Once students have been identified and assessed, schools must provide language assistance services to enable students to attain proficiency in English and meaningfully participate in the schools’ educational programs within a reasonable length of time. What is considered reasonable may depend on an individual student’s time in the U.S., time in the EL program, English proficiency levels, the particular EL program model, etc. What is considered reasonable should be grounded in research taking these factors into consideration.
No specific EL program is required, provided four standards are met:
• The program must be based upon sound educational theory or principles.
• The program must be implemented effectively.
• The program must result in students overcoming language barriers after a reasonable period of time.
• The program must result in students achieving the ELPs and content standards established by the state’s accountability plan under ESSA.
TYPES OF ELL INSTRUCTION
Some EL programs may be completely immersive, but others may include some non-immersive, or segregated, instruction. If so, a school must be able to demonstrate no unnecessary segregation is used. Specifically, a school must be able to show valid, nondiscriminatory reasons for segregated class assignments; for instance, a school may point to a valid educational purpose either when a segregated class is designed specially to teach English or when a limited period of separate instruction is consistent with the EL program’s goals. Separating EL students during physical education, music, lunch, recess, assemblies, and extracurricular activities deprives EL students from crucial social immersion opportunities and is not likely to be legally acceptable.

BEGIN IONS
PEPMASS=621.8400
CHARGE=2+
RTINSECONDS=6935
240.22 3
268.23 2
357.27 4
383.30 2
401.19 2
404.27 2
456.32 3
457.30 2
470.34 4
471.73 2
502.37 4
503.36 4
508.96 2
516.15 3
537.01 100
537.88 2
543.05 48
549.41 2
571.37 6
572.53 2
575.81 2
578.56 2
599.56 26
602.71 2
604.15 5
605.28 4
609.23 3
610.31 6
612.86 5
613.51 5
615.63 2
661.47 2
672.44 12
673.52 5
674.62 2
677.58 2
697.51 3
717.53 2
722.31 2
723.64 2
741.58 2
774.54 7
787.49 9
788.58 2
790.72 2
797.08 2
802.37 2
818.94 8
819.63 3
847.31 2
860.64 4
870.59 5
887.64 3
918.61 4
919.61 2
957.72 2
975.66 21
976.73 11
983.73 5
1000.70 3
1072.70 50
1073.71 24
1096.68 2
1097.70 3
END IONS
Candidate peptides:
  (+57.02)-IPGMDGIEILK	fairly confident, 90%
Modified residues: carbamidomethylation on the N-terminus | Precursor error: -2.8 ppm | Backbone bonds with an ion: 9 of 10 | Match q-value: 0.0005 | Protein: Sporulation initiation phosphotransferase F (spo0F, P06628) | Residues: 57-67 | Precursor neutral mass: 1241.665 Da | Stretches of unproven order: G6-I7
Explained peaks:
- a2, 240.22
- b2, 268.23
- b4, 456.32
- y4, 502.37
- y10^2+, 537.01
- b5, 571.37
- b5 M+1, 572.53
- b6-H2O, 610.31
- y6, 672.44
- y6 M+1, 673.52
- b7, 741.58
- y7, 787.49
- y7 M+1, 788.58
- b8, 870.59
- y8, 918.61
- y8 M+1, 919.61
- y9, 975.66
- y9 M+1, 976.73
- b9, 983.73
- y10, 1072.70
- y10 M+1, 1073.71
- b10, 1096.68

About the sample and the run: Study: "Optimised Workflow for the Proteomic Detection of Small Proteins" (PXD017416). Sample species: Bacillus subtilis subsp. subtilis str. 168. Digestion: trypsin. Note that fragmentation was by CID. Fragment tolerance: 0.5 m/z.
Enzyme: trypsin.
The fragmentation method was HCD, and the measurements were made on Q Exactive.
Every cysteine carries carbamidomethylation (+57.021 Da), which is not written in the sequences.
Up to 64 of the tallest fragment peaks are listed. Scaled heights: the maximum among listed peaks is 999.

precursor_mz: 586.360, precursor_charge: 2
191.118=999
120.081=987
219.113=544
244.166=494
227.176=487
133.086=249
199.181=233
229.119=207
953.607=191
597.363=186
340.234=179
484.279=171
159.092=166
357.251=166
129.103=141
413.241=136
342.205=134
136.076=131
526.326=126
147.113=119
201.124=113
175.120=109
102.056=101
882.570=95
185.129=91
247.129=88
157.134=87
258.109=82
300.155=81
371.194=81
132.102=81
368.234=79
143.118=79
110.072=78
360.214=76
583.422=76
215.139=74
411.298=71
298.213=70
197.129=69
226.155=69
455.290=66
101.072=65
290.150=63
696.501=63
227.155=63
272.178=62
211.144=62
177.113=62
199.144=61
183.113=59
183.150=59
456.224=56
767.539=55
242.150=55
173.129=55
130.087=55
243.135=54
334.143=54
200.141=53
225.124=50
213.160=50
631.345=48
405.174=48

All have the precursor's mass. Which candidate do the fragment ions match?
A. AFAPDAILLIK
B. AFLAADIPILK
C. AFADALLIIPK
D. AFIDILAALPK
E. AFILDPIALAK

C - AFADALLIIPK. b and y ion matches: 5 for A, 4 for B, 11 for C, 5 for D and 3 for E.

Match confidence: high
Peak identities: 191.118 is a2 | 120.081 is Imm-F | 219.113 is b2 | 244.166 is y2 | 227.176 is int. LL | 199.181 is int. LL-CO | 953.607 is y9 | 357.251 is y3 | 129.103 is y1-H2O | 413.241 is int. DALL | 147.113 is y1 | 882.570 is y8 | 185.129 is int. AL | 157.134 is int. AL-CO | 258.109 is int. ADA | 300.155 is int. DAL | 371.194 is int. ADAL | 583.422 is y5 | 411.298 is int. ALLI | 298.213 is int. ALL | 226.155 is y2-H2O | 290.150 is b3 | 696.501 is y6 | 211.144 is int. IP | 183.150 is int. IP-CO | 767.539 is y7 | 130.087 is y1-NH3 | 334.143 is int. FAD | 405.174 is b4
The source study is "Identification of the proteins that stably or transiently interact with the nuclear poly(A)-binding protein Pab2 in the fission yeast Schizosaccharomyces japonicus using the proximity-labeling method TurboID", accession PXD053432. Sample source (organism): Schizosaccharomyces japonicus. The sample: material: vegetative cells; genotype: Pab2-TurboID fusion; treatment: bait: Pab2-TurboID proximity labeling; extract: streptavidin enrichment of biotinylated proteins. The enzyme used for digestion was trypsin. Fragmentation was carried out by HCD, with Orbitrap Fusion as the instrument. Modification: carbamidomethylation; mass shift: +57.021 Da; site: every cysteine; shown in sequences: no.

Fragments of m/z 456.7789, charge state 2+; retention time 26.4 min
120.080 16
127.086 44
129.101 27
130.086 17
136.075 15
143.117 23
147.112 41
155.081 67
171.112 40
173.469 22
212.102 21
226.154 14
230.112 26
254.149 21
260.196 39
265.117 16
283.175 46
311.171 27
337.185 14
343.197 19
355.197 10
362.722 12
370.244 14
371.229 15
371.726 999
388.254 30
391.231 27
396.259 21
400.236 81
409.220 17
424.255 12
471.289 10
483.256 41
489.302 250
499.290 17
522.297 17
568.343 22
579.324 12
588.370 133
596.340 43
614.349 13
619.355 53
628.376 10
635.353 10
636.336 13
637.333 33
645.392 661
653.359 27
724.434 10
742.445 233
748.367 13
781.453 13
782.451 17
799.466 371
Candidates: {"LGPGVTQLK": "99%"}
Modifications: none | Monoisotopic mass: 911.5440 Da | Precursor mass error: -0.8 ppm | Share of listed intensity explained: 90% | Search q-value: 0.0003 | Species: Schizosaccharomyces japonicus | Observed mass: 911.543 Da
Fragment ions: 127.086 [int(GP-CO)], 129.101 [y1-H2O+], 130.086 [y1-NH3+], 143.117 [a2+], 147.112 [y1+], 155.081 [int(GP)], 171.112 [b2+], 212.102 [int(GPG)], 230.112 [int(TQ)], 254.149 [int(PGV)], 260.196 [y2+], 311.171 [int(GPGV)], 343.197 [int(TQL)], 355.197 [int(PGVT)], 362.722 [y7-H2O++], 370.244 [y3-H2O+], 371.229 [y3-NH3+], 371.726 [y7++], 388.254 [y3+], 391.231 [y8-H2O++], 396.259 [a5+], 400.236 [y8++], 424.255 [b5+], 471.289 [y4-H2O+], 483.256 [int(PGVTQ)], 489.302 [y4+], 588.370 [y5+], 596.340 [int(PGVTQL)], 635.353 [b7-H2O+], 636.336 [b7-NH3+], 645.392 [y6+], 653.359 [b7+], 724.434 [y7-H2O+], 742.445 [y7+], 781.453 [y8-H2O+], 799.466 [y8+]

EXAMPLES OF ELL PROGRAMS
Authorizers often seek examples of potentially acceptable educational models for EL programs.
Six common models include the following:
• Transitional bilingual education program
• Maintenance bilingual education program • Dual language two-way immersion program
• Structured English immersion program